Tuesday, July 27, 2010

Top 50 Games - 11. Silent Hill 2

Before I begin, know that there are major spoilers ahead. So yeah, you've been warned.
You might as well consider this the start of the top 10. Why? Well, here's a reason: I think about Silent Hill 2 almost every day. Admittedly, it has not crept into my thoughts constantly since it originally came out; I played it for the first time early this year, nearly nine since its 2001 release. This fact protects my opinion from any claims of wearing rose-tinted glasses, etc. and serves to make my adoration for the game all the more surprising and pure. Silent Hill 2 is an early PS2 survival-horror game that has shitty gameplay, grainy graphics, amateurish voice acting, and mixed review scores. Nevertheless, it's astoundingly brilliant; one of the most thematically rich and deeply impressive video game experiences ever crafted.
The story begins with everyman James Sunderland receiving a cryptic letter from his late wife asking him to return to Silent Hill, their "special place." Foolish horror protagonist that he is, James drives to the peaceful little resort town, now blanketed in fog, to search for the source of the mysterious message. It's a pretty creepy set-up that presents the player with enough motivation to move James through the rather lifeless environment for hours on end.
I guess I'll get Silent Hill 2's major problem out of the way sooner rather than later: it is not a good "game." After getting over the initial shock of whacking a pale, squirming humanoid wrapped in cellophane to "death" with a 2x4, it soon becomes apparent that the combat is clunky and boring. The puzzles, which provide the game's only challenge, are more often than not either thoughtless fetch quests or obtuse riddles. They certainly have some quirky charm, though; hints are many times provided through rhymed poems, and one solution involved pulling a key out of a drain with a strand of hair. It would be a shame, however, to think that SH2's failures in the gameplay department make it less than worthwhile, or that it would make more sense to be made for another medium instead, such as film or literature. Silent Hill 2 should be a video game, because video games generate a special kind of empathy between audience and protagonist, and because they allow for much greater investment in that character's occupation of and interaction within a fictional space.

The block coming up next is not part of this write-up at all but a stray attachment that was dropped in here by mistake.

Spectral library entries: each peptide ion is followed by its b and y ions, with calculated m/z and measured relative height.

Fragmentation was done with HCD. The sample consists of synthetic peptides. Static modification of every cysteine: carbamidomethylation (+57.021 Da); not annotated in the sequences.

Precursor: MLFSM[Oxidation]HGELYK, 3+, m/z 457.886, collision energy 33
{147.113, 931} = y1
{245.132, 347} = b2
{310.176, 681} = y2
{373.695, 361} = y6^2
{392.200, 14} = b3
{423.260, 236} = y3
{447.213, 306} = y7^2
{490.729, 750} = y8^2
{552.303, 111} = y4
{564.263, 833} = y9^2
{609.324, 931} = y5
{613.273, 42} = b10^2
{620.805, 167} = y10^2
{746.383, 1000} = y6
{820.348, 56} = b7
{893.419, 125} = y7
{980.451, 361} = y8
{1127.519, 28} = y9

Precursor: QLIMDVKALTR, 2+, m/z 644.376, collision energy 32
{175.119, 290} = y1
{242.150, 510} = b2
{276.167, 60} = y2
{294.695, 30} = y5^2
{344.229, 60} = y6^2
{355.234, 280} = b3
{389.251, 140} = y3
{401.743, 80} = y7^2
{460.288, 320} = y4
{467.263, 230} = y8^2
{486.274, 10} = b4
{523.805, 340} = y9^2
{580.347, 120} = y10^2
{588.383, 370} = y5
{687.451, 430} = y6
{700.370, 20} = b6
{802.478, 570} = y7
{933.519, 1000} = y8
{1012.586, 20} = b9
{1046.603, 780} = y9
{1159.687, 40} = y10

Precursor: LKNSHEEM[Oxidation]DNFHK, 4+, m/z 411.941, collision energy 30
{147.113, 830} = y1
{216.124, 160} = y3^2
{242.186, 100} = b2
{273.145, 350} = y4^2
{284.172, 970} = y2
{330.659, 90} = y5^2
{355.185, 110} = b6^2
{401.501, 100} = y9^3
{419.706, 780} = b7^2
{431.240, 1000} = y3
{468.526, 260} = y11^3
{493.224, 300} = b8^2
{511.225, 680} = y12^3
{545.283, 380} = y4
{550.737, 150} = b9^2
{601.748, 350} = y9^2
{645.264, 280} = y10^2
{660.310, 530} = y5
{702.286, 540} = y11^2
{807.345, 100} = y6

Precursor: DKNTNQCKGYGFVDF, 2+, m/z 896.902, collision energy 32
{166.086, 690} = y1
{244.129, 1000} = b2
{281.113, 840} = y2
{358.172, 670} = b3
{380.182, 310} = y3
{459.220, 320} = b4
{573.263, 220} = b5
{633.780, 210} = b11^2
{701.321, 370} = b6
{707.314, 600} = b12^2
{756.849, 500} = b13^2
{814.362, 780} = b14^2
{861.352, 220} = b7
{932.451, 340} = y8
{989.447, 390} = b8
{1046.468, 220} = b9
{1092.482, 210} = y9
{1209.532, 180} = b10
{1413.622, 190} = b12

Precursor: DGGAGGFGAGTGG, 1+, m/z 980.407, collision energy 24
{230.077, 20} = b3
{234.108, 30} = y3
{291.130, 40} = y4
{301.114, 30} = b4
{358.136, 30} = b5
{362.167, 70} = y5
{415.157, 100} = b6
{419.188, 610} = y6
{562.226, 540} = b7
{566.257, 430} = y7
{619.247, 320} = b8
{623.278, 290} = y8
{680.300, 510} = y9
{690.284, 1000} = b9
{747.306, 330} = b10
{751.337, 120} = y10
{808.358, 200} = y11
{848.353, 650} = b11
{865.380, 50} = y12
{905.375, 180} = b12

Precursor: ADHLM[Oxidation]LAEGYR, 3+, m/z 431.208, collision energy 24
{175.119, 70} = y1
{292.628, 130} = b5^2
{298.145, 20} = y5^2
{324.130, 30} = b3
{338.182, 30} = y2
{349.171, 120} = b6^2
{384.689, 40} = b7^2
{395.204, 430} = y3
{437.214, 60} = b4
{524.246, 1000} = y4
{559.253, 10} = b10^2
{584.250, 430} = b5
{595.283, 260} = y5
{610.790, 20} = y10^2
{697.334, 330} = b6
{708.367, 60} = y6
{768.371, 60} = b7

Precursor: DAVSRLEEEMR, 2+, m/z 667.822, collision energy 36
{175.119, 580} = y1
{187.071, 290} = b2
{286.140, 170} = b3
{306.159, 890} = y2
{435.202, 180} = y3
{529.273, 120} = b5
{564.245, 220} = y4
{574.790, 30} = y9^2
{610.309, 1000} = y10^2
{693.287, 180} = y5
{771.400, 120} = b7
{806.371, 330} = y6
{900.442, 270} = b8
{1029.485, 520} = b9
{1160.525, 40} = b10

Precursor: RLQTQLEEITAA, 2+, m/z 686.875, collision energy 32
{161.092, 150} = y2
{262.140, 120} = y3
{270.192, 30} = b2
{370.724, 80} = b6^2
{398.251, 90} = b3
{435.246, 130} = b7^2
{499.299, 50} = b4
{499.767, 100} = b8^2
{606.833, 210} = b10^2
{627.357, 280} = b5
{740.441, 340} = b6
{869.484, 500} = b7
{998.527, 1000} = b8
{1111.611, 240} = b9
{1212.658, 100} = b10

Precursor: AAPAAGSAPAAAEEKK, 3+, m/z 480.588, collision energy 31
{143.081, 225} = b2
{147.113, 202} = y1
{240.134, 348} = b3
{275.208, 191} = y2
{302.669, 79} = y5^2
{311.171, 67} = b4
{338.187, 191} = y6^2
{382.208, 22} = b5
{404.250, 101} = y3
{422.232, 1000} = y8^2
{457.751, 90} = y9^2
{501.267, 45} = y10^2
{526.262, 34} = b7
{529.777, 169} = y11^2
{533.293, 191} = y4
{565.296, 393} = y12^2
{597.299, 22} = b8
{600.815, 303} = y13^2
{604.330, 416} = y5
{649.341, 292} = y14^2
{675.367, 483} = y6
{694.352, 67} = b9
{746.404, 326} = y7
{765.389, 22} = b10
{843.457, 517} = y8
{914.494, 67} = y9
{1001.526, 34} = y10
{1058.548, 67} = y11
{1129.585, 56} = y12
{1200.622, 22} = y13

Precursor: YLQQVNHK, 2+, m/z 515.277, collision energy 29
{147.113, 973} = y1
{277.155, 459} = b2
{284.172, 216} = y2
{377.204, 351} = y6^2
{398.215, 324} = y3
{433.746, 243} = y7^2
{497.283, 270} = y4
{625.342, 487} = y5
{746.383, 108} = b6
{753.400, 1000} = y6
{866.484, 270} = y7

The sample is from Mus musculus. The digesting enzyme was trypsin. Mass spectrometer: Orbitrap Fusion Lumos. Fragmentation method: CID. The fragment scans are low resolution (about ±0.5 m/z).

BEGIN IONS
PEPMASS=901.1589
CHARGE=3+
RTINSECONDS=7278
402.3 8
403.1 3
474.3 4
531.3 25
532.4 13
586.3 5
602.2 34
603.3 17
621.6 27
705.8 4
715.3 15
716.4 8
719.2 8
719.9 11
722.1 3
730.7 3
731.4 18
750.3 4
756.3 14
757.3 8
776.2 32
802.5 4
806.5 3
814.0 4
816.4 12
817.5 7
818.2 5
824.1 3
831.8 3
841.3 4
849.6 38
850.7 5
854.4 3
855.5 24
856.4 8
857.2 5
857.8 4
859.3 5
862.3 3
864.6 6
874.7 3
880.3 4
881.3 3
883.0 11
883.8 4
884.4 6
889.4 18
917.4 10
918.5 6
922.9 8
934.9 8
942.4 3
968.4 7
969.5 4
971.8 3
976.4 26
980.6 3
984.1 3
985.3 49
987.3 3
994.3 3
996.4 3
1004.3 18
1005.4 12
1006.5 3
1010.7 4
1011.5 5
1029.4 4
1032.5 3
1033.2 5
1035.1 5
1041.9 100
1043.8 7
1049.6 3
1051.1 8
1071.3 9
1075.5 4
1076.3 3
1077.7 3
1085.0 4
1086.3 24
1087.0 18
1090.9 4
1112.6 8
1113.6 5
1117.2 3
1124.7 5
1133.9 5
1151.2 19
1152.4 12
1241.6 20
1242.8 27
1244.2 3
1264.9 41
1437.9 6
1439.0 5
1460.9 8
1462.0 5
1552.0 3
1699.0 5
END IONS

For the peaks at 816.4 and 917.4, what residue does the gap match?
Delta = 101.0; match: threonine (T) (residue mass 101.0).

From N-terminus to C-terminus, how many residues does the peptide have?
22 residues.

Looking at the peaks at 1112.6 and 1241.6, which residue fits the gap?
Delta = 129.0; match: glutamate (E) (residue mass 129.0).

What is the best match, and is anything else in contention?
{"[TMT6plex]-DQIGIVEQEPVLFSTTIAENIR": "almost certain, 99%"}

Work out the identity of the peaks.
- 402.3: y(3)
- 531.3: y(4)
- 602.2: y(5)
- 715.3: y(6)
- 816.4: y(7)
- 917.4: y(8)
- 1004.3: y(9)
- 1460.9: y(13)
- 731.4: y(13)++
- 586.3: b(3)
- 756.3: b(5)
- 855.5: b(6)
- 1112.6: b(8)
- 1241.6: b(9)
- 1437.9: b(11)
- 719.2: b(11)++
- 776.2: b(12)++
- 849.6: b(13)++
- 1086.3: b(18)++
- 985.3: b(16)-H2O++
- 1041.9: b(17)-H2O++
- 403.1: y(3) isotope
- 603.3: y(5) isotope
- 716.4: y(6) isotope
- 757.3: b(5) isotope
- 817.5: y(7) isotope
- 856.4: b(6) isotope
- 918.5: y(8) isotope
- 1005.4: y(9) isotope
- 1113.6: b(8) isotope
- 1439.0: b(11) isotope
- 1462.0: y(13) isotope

Player-character James is average looking, unwise, and poorly acted. He's also one of the best video game heroes ever, because (without the brooding "antihero" pathos of someone like Kratos) he's severely fucked up. The late-game epiphany that you should have already figured out (and that I knew of before playing) reveals that James killed his wife, Mary. He's tucked the horrible truth into the darkest untouched corners of his subconscious, convincing himself that she perished three years ago to a terminal illness. It takes a trip through the worst place on Earth for him to come to this unsettling realization. He's a lovable sad sack of a murderer, making him the perfect persona to enter into as you make your way through the blood-and-rust tainted industrial nightmare world that Silent Hill becomes.
This squalid, depressing town is one of the most fascinating locales in all of gamedom. The first major location is the Blue Creek apartment complex. I thought this place was creepy when I was walking cautiously through its eerily dark hallways and dilapidated rooms, but now I scoff, "That was scary? How was that scary?" You see, I've been spoiled by SH2's later environs, particularly Toluca Prison and The Labyrinth. To get to the latter, James must willingly drop down a ridiculous series of holes in the floor, leading one to question just how deep underground (or rather, into the recesses of his own mind) he has gone. The Labyrinth is, as its name implies, a confusing maze of dimly-lit wooden hallways, with ladders that lead down to murky flesh-colored rock caverns and dirty knee-level water. It is the single creepiest fictional place I've ever seen, much less explored, and because of it, I've been almost completely desensitized to all other attempts at horror, in video games and beyond. Needless to say, atmosphere is one of Silent Hill 2's strong points.